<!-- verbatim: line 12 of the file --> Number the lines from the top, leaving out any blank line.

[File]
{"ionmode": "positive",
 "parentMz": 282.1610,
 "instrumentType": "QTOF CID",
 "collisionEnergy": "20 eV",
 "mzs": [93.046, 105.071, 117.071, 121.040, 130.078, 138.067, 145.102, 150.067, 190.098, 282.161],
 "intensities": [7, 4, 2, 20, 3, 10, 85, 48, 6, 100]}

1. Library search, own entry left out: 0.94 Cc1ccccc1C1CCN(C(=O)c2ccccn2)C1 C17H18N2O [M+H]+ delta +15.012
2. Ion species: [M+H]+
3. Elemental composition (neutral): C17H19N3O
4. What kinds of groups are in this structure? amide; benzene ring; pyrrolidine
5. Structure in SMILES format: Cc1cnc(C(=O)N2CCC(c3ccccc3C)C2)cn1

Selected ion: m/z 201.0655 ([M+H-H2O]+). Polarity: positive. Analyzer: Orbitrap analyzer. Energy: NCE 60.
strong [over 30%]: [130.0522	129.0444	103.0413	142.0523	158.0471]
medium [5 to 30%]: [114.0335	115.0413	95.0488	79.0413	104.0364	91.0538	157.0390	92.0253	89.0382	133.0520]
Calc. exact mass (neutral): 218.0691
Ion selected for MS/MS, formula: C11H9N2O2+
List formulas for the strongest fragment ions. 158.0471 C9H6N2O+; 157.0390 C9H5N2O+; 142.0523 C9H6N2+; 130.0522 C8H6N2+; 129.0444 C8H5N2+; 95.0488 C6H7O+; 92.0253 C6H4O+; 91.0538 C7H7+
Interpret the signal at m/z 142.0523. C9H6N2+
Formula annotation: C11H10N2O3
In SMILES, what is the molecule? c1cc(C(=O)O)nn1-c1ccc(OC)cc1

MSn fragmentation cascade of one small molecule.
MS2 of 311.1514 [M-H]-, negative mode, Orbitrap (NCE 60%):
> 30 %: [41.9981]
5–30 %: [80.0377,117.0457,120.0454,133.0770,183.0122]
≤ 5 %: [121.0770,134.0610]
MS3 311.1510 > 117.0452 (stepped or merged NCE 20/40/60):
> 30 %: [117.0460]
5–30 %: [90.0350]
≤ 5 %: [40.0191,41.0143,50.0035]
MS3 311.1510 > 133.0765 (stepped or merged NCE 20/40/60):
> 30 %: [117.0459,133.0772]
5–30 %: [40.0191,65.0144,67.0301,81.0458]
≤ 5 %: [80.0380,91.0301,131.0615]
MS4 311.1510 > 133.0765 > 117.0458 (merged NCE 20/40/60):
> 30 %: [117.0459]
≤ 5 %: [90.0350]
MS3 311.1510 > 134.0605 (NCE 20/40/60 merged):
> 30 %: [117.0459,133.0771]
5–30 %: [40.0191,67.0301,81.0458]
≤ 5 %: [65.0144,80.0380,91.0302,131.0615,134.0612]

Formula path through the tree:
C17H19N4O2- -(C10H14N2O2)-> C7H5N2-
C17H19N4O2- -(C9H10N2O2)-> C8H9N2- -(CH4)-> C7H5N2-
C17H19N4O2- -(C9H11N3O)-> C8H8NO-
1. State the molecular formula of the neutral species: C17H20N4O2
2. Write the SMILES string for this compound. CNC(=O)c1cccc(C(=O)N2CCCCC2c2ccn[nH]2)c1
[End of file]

Selected ion: m/z 201.0655 ([M+H-H2O]+). Polarity: positive. Analyzer: Orbitrap analyzer. Energy: NCE 60.